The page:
ARLINGTON — Arlington City Council member Mike Hopson, a lifelong educator and advocate for social justice issues, died Tuesday at the age of 74.
The cause of death was natural, according to the Snohomish County Medical Examiner’s Office.
Hopson was a familiar face in local government before his tenure on council began in 2016. He served as an airport commissioner and would often attend council meetings in the years leading up to his own election.
He described himself as someone who could deal with issues “equitably and even-handedly.”
On the council, he advocated for expanding affordable housing options; connected with Stillaguamish tribal members to draft the city’s first land acknowledgement; and condemned race-based hate.
“He was a fighter for the underdogs,” Janice Hopson said of her husband. “He wanted to help people.”
Most people knew Mike Hopson for championing these issues, his wife said.
Mike Hopson often stood alongside Arlington residents in the wake of racist events.
“Our government, our community, our country, cannot endure permanently when it is full of hate,” he said at a march in 2019. “We need to instead strengthen our communities.”
In October 2021, Mike Hopson introduced the idea of a land acknowledgement to be read at all council meetings, similar to the Arlington School District. He connected with Kerry Lyste of the Stillaguamish Tribe’s cultural resources department to draft the acknowledgement.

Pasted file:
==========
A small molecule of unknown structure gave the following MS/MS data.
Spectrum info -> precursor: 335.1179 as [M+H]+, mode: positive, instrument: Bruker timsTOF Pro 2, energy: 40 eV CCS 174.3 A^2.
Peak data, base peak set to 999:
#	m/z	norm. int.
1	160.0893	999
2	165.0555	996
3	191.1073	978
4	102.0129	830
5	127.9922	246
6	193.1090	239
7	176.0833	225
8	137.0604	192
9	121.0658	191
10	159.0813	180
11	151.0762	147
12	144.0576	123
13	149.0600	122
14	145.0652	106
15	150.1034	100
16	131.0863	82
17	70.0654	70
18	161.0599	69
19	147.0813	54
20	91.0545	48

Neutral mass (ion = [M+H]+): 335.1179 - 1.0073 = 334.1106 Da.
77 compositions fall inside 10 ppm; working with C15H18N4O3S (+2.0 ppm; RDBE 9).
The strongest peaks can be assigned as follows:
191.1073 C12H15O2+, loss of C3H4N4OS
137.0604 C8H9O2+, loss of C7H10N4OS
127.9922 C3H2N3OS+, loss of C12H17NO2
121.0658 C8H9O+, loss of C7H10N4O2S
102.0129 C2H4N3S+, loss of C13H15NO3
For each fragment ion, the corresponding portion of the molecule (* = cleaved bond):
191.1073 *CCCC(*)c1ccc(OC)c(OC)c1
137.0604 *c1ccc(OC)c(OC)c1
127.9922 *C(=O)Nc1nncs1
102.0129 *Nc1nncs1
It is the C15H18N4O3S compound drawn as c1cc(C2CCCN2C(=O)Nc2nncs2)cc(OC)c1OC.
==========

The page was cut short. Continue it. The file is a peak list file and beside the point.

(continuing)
“I never expected Arlington to ask to acknowledge the tribe,” said Jeremy Smith, vice chairman of the Stillaguamish Tribe. “So when I heard that they did, I thought it was a great thing.”
Mike Hopson was sometimes a minority opinion on council, often in his efforts to expand housing in Arlington, his wife said. He wasn’t comfortable seeing people who worked multiple jobs still unable to find a place they could afford to live.
He served on the Snohomish County Tomorrow Community Advisory Board, to help guide growth management policies that support affordable housing.
“He was very passionate about the city of Arlington,” Mayor Barb Tolbert told The Daily Herald.
The City Council will hold a special meeting to appoint a person to fill Hopson’s seat.
“You could always count on seeing Mike at community events or the local coffee shop,” City Administrator Paul Ellis said in a statement. “He had a quiet personality and served his community well.”
His desire to push social justice issues and lift people up was probably a result of his own upbringing in a working class family, Janice Hopson said.
Mike Hopson served a few years in the Peace Corps in West Africa before beginning a teaching career of over four decades in Alaska and Hawaii. The Hopsons met as high schoolers.
They would go off to marry (and later divorce) different people, but reconnected in the early ’90s. “It was one of the few good decisions I ever made,” Janice Hopson said.
Then, she was a single parent of a teenager. Mike “knew what a struggle it was for me,” Janice Hopson said. He took her “under his wing.”
Mike Hopson is survived by two grown children, Shana and Damian.
“He was extremely articulate,” Janice Hopson said of her husband. “And like I said, he battles for the underdog.”